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    Back in the seventies, Canada's National Ballet used to tour with rolling racks of dark grey battleship linoleum. Every rolling rack held three rolls. To reduce damage, the rollers were (from memory) about 16" to 18" in diameter with the lowest roller as low as was feasible and only minimal clearance between the rollers once they all had their linoleum rolled onto them. The carts were heavy (of necessity) when empty as their construction was welded steel with iron tired casters. No rubber treads on those brutes. The cart's bases were rectangular supporting the uprights which were leaned back similar to a traditional scenery dolly in an effort to assist with the center of gravity. Even the "loaders" were willing to permit "hands" to help muscle the carts off the trucks and then four to six "hands" would stoop and strain as they put their shoulders into rolling each cart across the dock and into a wing where they'd be parked beginning as lined up as possible to in alignment with the first roller to be unrolled. Of course they were unloaded from the top down with the first roll being unwound as far DS as they were planning on dancing. As the linoleum was heavy and thick yet easily ripped and damaged if not properly supported, gripped and handled; we'd begin unrolling with four "hands" (hands as in stage hands, four hands = four persons / 8 actual hands) across the lead end adding several more along the sides to aid with support and movement. They'd normally mask our prosc' in to 50' and each roll would extend past site lines into both wings. Making each rolled length, as a pure guess, maybe 60' long. Their prop man always made certain his best and longest strip went downstage while shorter strips, or any with end damage, would run across further US where legs were dressed a little further on stage. I remember the first season they arrived with their then brand new flooring and custom manufactured carts they'd designed and fabricated in their own shops. They were proud as punch, protective as he__, handled them with reverence and treated them like gold. By the time we were near the end of any one roll, a whole lot of "hands" were straining really hard to drag the lead end into the opposite wing and then the entire strip needed to be muscled into its correct position neatly parallel to cross-stage. A cart would be rolled one width US and the process repeated.
    That was some heavy flooring and those were some DARNED HEAVY carts.
    Sorry! With apologies for another of my boring TLDR posts.
    Thanks, and no thanks, for the memories @Van.
    Toodleoo!
    Ron
     
  15. RonHebbard

    RonHebbard Well-Known Member Premium Member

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    Yeah and remember she had to do it in heels and backwards! (Ba ding! Rim shot + cymbal crash.)
    Toodleoo!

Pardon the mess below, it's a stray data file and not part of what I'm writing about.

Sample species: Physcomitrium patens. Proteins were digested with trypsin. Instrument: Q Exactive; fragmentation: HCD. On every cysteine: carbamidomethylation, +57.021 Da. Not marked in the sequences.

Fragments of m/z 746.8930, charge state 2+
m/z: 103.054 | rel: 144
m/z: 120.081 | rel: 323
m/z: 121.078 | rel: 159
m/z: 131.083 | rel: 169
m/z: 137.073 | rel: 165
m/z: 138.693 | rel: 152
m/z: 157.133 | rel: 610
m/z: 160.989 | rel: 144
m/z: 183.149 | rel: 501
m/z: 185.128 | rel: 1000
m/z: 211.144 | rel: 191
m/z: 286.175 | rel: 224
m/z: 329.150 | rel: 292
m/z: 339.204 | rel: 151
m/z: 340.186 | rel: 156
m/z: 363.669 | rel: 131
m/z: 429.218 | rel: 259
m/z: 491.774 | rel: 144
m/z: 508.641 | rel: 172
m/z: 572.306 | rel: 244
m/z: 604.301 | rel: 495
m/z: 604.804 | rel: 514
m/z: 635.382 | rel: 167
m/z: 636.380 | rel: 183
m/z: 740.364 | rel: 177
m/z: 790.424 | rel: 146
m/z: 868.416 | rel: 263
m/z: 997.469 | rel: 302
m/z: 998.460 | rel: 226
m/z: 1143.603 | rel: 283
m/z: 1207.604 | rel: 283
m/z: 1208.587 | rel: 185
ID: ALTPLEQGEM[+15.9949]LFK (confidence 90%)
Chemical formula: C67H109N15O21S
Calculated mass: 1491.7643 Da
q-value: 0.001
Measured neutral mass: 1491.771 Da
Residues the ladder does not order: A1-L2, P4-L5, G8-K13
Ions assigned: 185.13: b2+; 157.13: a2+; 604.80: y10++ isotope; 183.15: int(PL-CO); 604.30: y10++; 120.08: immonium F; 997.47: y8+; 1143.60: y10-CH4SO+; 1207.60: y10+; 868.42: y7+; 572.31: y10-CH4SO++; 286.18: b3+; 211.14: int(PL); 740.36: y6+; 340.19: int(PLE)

Ron Hebbard.
     
  16. JohnD

    JohnD Well-Known Member Premium Member Fight Leukemia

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    The lino used for printmaking seems to be 1/8" thick, at least that sold by Blick. I remember the lino used for stages as being more like 1/4" thick.
    As far as the Hollywood musicals, in re-watching them it is interesting to note that MGM was much better at crane and dolly shots than Warner Brothers. Lots of jiggle (of the camera) in the Busby Berkeley musicals.
     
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  17. RonHebbard

    RonHebbard Well-Known Member Premium Member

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    Purely from memories in what's left of my mind, more than 1/8" and thinner than 1/4" so I'm going to go with 3/16" 'til someone chimes in with an actual spec' or a sample and their vernier calipers.
    The weight definitely held it down and in position without moving but our National Ballet ALWAYS taped all of their seams across the entire visible width using one continuous length of their favorite floor tape. The older it got, the more brittle it became requiring even more care in handling to avoid damaging the edges and especially the lead ends which took the most strain when dragging it across the deck and the hands trying to grip them without flexing them. The touring prop-person was saving any substantial scraps for individual dancers to warm up in the wings.
    Toodleoo!
    Ron Hebbard.
     
  18. Moose Hatrack

    Moose Hatrack Active Member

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    Mr. Hebbard, TLDR can never apply to you. Never a wasted word. Never a grim read. Thank you for ALL of your exquisitely written details.
     
  19. Jay Ashworth

    Jay Ashworth Well-Known Member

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    No; they're the same people -- they just sell a billion and six more things now.

    Marlite is -- or was -- a trademark of Masonite Corporation.

    In fact, they appear to have been Marlite Masonite Corporation along the way, The Google tells me. :)
     
  20. RonHebbard

    RonHebbard Well-Known Member Premium Member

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    @moosehatrack You flatter me sir but I thank you. Being blind now it often takes me an hour to type a post and often longer to proof it. Thanks again, "flattery will get you everywhere."
    Toodleoo!
    Ron Hebbard.